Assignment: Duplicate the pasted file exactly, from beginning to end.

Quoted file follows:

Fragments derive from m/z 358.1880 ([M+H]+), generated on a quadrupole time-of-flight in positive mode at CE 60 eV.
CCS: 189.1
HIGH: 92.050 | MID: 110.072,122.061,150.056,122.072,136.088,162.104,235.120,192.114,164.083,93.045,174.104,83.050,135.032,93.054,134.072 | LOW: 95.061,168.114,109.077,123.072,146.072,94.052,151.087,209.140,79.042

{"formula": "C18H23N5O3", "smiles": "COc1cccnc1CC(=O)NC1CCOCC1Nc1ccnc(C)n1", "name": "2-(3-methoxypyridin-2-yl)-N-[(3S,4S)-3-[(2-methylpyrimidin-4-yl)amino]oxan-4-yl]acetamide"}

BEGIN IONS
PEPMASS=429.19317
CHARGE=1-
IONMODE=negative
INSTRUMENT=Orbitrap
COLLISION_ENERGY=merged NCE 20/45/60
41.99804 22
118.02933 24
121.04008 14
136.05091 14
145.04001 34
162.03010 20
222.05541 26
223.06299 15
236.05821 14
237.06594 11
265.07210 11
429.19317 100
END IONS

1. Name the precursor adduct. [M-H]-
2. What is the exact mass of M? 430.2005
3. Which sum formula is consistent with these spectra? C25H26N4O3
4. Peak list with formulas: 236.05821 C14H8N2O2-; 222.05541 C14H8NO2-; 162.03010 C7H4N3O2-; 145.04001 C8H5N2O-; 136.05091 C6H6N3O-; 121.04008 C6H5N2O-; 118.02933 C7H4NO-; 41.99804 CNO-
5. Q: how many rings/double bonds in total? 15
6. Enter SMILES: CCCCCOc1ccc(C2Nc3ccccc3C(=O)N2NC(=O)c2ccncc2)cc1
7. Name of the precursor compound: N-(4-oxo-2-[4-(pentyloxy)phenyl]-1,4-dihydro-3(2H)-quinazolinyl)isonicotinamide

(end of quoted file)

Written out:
Fragments derive from m/z 358.1880 ([M+H]+), generated on a quadrupole time-of-flight in positive mode at CE 60 eV.
CCS: 189.1
HIGH: 92.050 | MID: 110.072,122.061,150.056,122.072,136.088,162.104,235.120,192.114,164.083,93.045,174.104,83.050,135.032,93.054,134.072 | LOW: 95.061,168.114,109.077,123.072,146.072,94.052,151.087,209.140,79.042

{"formula": "C18H23N5O3", "smiles": "COc1cccnc1CC(=O)NC1CCOCC1Nc1ccnc(C)n1", "name": "2-(3-methoxypyridin-2-yl)-N-[(3S,4S)-3-[(2-methylpyrimidin-4-yl)amino]oxan-4-yl]acetamide"}

BEGIN IONS
PEPMASS=429.19317
CHARGE=1-
IONMODE=negative
INSTRUMENT=Orbitrap
COLLISION_ENERGY=merged NCE 20/45/60
41.99804 22
118.02933 24
121.04008 14
136.05091 14
145.04001 34
162.03010 20
222.05541 26
223.06299 15
236.05821 14
237.06594 11
265.07210 11
429.19317 100
END IONS

1. Name the precursor adduct. [M-H]-
2. What is the exact mass of M? 430.2005
3. Which sum formula is consistent with these spectra? C25H26N4O3
4. Peak list with formulas: 236.05821 C14H8N2O2-; 222.05541 C14H8NO2-; 162.03010 C7H4N3O2-; 145.04001 C8H5N2O-; 136.05091 C6H6N3O-; 121.04008 C6H5N2O-; 118.02933 C7H4NO-; 41.99804 CNO-
5. Q: how many rings/double bonds in total? 15
6. Enter SMILES: CCCCCOc1ccc(C2Nc3ccccc3C(=O)N2NC(=O)c2ccncc2)cc1
7. Name of the precursor compound: N-(4-oxo-2-[4-(pentyloxy)phenyl]-1,4-dihydro-3(2H)-quinazolinyl)isonicotinamide